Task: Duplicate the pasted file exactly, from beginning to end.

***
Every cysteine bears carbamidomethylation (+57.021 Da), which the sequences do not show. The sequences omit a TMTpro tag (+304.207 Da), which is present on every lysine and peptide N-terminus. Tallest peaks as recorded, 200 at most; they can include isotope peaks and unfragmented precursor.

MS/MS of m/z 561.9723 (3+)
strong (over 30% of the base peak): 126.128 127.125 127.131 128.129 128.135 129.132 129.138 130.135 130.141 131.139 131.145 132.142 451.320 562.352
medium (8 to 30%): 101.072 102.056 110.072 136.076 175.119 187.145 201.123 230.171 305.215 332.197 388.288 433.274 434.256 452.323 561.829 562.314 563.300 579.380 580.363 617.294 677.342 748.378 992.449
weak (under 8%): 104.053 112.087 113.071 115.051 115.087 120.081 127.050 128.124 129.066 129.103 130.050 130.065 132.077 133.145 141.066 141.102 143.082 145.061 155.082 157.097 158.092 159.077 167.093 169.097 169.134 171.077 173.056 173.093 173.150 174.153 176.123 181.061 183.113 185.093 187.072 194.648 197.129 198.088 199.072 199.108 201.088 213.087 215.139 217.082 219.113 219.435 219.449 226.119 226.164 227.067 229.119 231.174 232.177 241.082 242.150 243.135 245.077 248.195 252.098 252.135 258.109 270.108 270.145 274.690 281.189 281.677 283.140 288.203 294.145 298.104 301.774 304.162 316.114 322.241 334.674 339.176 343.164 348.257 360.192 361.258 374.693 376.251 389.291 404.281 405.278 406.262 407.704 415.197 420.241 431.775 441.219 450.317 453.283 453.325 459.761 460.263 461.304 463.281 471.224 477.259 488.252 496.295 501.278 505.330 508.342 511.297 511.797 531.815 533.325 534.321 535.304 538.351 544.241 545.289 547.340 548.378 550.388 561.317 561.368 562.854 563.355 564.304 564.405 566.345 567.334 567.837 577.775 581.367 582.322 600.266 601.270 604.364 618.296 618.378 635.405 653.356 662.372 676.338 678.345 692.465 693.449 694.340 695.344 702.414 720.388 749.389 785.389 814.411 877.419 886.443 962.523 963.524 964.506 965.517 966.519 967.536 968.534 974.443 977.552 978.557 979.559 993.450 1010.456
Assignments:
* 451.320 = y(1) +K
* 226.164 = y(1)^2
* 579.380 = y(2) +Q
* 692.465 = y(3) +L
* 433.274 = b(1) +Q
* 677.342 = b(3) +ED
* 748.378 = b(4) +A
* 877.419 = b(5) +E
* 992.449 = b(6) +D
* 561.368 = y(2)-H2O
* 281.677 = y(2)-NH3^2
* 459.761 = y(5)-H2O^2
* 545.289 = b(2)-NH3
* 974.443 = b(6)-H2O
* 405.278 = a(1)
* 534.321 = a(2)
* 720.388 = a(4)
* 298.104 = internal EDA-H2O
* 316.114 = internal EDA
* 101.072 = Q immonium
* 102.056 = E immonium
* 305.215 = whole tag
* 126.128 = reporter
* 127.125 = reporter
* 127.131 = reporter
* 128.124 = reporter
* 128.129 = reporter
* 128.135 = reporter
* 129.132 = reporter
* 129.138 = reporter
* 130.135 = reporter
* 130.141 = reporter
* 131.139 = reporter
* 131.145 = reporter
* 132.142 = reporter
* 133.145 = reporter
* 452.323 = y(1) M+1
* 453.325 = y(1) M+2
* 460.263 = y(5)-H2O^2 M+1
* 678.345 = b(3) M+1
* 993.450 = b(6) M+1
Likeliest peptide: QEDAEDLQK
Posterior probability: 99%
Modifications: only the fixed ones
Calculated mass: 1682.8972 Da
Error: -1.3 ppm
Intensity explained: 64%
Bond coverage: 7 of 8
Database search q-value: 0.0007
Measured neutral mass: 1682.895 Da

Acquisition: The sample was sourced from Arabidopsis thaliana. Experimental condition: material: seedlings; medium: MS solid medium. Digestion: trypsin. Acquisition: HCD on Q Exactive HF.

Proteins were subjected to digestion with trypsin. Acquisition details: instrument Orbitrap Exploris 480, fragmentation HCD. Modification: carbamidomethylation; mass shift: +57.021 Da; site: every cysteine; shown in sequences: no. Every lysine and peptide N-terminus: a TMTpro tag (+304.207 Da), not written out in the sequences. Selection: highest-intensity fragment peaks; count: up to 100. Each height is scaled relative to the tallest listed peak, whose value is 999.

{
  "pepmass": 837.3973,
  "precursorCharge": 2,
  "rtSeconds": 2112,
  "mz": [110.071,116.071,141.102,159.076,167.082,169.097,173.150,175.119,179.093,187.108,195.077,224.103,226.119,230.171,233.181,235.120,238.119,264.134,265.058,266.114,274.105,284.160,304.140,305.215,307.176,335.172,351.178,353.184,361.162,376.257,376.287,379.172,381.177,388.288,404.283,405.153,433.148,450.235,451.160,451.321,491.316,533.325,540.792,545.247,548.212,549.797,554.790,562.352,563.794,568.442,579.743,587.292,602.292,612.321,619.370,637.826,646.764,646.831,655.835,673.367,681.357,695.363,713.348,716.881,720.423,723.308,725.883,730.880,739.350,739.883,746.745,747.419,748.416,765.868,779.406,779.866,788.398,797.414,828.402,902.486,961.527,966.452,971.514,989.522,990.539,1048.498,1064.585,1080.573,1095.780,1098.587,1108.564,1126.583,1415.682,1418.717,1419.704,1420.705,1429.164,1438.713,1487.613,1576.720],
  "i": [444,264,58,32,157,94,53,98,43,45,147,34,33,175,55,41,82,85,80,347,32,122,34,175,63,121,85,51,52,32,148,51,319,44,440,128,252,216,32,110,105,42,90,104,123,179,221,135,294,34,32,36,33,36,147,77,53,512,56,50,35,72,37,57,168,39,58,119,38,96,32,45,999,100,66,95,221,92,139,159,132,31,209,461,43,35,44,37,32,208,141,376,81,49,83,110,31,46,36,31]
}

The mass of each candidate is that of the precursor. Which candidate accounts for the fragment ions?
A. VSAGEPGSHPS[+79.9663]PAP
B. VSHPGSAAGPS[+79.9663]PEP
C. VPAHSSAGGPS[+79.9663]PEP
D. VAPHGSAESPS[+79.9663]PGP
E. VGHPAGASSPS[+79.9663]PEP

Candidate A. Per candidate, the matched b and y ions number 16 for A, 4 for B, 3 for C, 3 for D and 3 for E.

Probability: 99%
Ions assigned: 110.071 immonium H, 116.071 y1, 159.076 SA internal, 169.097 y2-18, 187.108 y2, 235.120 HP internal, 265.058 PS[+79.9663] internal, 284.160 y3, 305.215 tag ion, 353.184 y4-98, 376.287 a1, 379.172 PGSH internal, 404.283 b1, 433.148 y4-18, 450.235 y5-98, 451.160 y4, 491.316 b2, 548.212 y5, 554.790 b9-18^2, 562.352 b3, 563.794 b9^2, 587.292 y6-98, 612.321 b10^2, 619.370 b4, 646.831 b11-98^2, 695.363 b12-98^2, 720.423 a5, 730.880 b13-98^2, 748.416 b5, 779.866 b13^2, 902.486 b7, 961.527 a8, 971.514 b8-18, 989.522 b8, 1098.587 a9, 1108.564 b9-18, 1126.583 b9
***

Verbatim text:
Every cysteine bears carbamidomethylation (+57.021 Da), which the sequences do not show. The sequences omit a TMTpro tag (+304.207 Da), which is present on every lysine and peptide N-terminus. Tallest peaks as recorded, 200 at most; they can include isotope peaks and unfragmented precursor.

MS/MS of m/z 561.9723 (3+)
strong (over 30% of the base peak): 126.128 127.125 127.131 128.129 128.135 129.132 129.138 130.135 130.141 131.139 131.145 132.142 451.320 562.352
medium (8 to 30%): 101.072 102.056 110.072 136.076 175.119 187.145 201.123 230.171 305.215 332.197 388.288 433.274 434.256 452.323 561.829 562.314 563.300 579.380 580.363 617.294 677.342 748.378 992.449
weak (under 8%): 104.053 112.087 113.071 115.051 115.087 120.081 127.050 128.124 129.066 129.103 130.050 130.065 132.077 133.145 141.066 141.102 143.082 145.061 155.082 157.097 158.092 159.077 167.093 169.097 169.134 171.077 173.056 173.093 173.150 174.153 176.123 181.061 183.113 185.093 187.072 194.648 197.129 198.088 199.072 199.108 201.088 213.087 215.139 217.082 219.113 219.435 219.449 226.119 226.164 227.067 229.119 231.174 232.177 241.082 242.150 243.135 245.077 248.195 252.098 252.135 258.109 270.108 270.145 274.690 281.189 281.677 283.140 288.203 294.145 298.104 301.774 304.162 316.114 322.241 334.674 339.176 343.164 348.257 360.192 361.258 374.693 376.251 389.291 404.281 405.278 406.262 407.704 415.197 420.241 431.775 441.219 450.317 453.283 453.325 459.761 460.263 461.304 463.281 471.224 477.259 488.252 496.295 501.278 505.330 508.342 511.297 511.797 531.815 533.325 534.321 535.304 538.351 544.241 545.289 547.340 548.378 550.388 561.317 561.368 562.854 563.355 564.304 564.405 566.345 567.334 567.837 577.775 581.367 582.322 600.266 601.270 604.364 618.296 618.378 635.405 653.356 662.372 676.338 678.345 692.465 693.449 694.340 695.344 702.414 720.388 749.389 785.389 814.411 877.419 886.443 962.523 963.524 964.506 965.517 966.519 967.536 968.534 974.443 977.552 978.557 979.559 993.450 1010.456
Assignments:
* 451.320 = y(1) +K
* 226.164 = y(1)^2
* 579.380 = y(2) +Q
* 692.465 = y(3) +L
* 433.274 = b(1) +Q
* 677.342 = b(3) +ED
* 748.378 = b(4) +A
* 877.419 = b(5) +E
* 992.449 = b(6) +D
* 561.368 = y(2)-H2O
* 281.677 = y(2)-NH3^2
* 459.761 = y(5)-H2O^2
* 545.289 = b(2)-NH3
* 974.443 = b(6)-H2O
* 405.278 = a(1)
* 534.321 = a(2)
* 720.388 = a(4)
* 298.104 = internal EDA-H2O
* 316.114 = internal EDA
* 101.072 = Q immonium
* 102.056 = E immonium
* 305.215 = whole tag
* 126.128 = reporter
* 127.125 = reporter
* 127.131 = reporter
* 128.124 = reporter
* 128.129 = reporter
* 128.135 = reporter
* 129.132 = reporter
* 129.138 = reporter
* 130.135 = reporter
* 130.141 = reporter
* 131.139 = reporter
* 131.145 = reporter
* 132.142 = reporter
* 133.145 = reporter
* 452.323 = y(1) M+1
* 453.325 = y(1) M+2
* 460.263 = y(5)-H2O^2 M+1
* 678.345 = b(3) M+1
* 993.450 = b(6) M+1
Likeliest peptide: QEDAEDLQK
Posterior probability: 99%
Modifications: only the fixed ones
Calculated mass: 1682.8972 Da
Error: -1.3 ppm
Intensity explained: 64%
Bond coverage: 7 of 8
Database search q-value: 0.0007
Measured neutral mass: 1682.895 Da

Acquisition: The sample was sourced from Arabidopsis thaliana. Experimental condition: material: seedlings; medium: MS solid medium. Digestion: trypsin. Acquisition: HCD on Q Exactive HF.

Proteins were subjected to digestion with trypsin. Acquisition details: instrument Orbitrap Exploris 480, fragmentation HCD. Modification: carbamidomethylation; mass shift: +57.021 Da; site: every cysteine; shown in sequences: no. Every lysine and peptide N-terminus: a TMTpro tag (+304.207 Da), not written out in the sequences. Selection: highest-intensity fragment peaks; count: up to 100. Each height is scaled relative to the tallest listed peak, whose value is 999.

{
  "pepmass": 837.3973,
  "precursorCharge": 2,
  "rtSeconds": 2112,
  "mz": [110.071,116.071,141.102,159.076,167.082,169.097,173.150,175.119,179.093,187.108,195.077,224.103,226.119,230.171,233.181,235.120,238.119,264.134,265.058,266.114,274.105,284.160,304.140,305.215,307.176,335.172,351.178,353.184,361.162,376.257,376.287,379.172,381.177,388.288,404.283,405.153,433.148,450.235,451.160,451.321,491.316,533.325,540.792,545.247,548.212,549.797,554.790,562.352,563.794,568.442,579.743,587.292,602.292,612.321,619.370,637.826,646.764,646.831,655.835,673.367,681.357,695.363,713.348,716.881,720.423,723.308,725.883,730.880,739.350,739.883,746.745,747.419,748.416,765.868,779.406,779.866,788.398,797.414,828.402,902.486,961.527,966.452,971.514,989.522,990.539,1048.498,1064.585,1080.573,1095.780,1098.587,1108.564,1126.583,1415.682,1418.717,1419.704,1420.705,1429.164,1438.713,1487.613,1576.720],
  "i": [444,264,58,32,157,94,53,98,43,45,147,34,33,175,55,41,82,85,80,347,32,122,34,175,63,121,85,51,52,32,148,51,319,44,440,128,252,216,32,110,105,42,90,104,123,179,221,135,294,34,32,36,33,36,147,77,53,512,56,50,35,72,37,57,168,39,58,119,38,96,32,45,999,100,66,95,221,92,139,159,132,31,209,461,43,35,44,37,32,208,141,376,81,49,83,110,31,46,36,31]
}

The mass of each candidate is that of the precursor. Which candidate accounts for the fragment ions?
A. VSAGEPGSHPS[+79.9663]PAP
B. VSHPGSAAGPS[+79.9663]PEP
C. VPAHSSAGGPS[+79.9663]PEP
D. VAPHGSAESPS[+79.9663]PGP
E. VGHPAGASSPS[+79.9663]PEP

Candidate A. Per candidate, the matched b and y ions number 16 for A, 4 for B, 3 for C, 3 for D and 3 for E.

Probability: 99%
Ions assigned: 110.071 immonium H, 116.071 y1, 159.076 SA internal, 169.097 y2-18, 187.108 y2, 235.120 HP internal, 265.058 PS[+79.9663] internal, 284.160 y3, 305.215 tag ion, 353.184 y4-98, 376.287 a1, 379.172 PGSH internal, 404.283 b1, 433.148 y4-18, 450.235 y5-98, 451.160 y4, 491.316 b2, 548.212 y5, 554.790 b9-18^2, 562.352 b3, 563.794 b9^2, 587.292 y6-98, 612.321 b10^2, 619.370 b4, 646.831 b11-98^2, 695.363 b12-98^2, 720.423 a5, 730.880 b13-98^2, 748.416 b5, 779.866 b13^2, 902.486 b7, 961.527 a8, 971.514 b8-18, 989.522 b8, 1098.587 a9, 1108.564 b9-18, 1126.583 b9